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Dancers John Welker and Christine Winkler in The Four Seasons. Below, Twyla Tharp instructs dancers during practice for The Princess and the Goblin.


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COBB LIFE October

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Acworth’s Dave Snead has been riding for over a decade.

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by M I C H A E L PA L L E R I N O p h o t o g r a p hy by R E I D T R AY L O R

Cobb residents use club to

their perspective They are from everywhere and anywhere. They have different backgrounds. Different political and religious affiliations. Different career paths. But on this morning, as members of the North Georgia Motorcycle Club (NGAMC) meet at Ryan’s Restaurant in Canton, they share a bond like no other – a two-wheeled connection that keeps them returning time and time again to the open road. As an anonymous motorcycle enthusiast once said, “Four wheels move the body. Two wheels move the soul.” Acworth resident Dave Snead’s first ride was in 2001, when his brother, who lived in Delaware, purchased a bike and showed Snead how to ride it. After those first couple of solo rides, Snead was hooked. He went out and bought a 1994 Honda CBR 600 in 2002, and followed that up with a 1997 Honda Magna 750. “That first ride was exhilarating,” recalls Snead, an IT business analyst with Mirant Corp. (which recently merged with Houstonbased RRI). “You get a feeling of oneness with the bike and the road. It was much different than riding in a car, where you are just along for the ride. On a bike, you feel the turns as you lean into them with your bike. I knew I was hooked.”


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Snead, who rides a BMW motorcycle, proudly quotes the mantra, ‘Live to Ride and Ride to Live.’

BER NOVEM RTY! PA BOTOX t date! r exac

Call fo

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Snead shares his love of the road with his fellow NGAMC riders, a group that remains faithful to the art of the ride. As the name suggests, the North Georgia Motorcycle Club rides mostly through the area’s scenic and winding roads, meeting on the first Saturday and third Sunday of each month to embark on its 200 to 400 miles of daily rides. And potential members take note – this is not a “sightseeing” club. It’s for riders only. “We’re all about the ride and only stop as needed,” says Duffy Elliott, president of NGAMC and a financial planner and investment advisor with Elliott & Associates Wealth Advisors in Marietta. “We avoid highways and seek out winding mountain roads. At the end of the day, it’s all about being safe and having fun.” Every motorcycle club has different requirements. For example, to be a voting member of the NGAMC, you must pay an annual fee of $35. The club, which is open to all riders and all styles of bikes, holds a monthly meeting on the third Tuesday of each month at The Harp Irish Pub in Roswell. Elliott says attendance is encouraged, but not a requirement. The group keeps connected online at www.meetup.com//NGAMC1/. The club’s core membership consists of mostly older riders (50 years of age and older), more men than women, and features a mix of bike owners, including Harleys, Gold Wings and Valkyries of all sizes. Along with its bi-monthly rides, the club participates in several charitable rides and an occasional weekend excursion or two. “Riding with friends is better than riding alone,” Snead says. “On many of the rides I discover a new road that I’d never ridden before. Whatever your riding style may be, there is a club out there for you. Just remember to enjoy every moment you take on your rides. Live to ride, ride to live.”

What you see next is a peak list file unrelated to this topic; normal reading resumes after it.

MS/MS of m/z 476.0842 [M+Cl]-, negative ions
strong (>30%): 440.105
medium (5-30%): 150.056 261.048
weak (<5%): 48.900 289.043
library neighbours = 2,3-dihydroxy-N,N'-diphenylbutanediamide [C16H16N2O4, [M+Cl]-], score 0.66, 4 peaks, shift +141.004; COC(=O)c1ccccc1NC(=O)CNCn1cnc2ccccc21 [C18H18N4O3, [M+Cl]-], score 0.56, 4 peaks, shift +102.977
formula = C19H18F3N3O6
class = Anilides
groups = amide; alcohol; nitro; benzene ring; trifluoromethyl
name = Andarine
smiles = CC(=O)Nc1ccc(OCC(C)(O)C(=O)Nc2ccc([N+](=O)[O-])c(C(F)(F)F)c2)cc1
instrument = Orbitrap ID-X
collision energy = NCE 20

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“It really is a breathtaking experience – both exhilarating and peaceful at the same time. You feel very connected to the environment and nature when you’re up there.”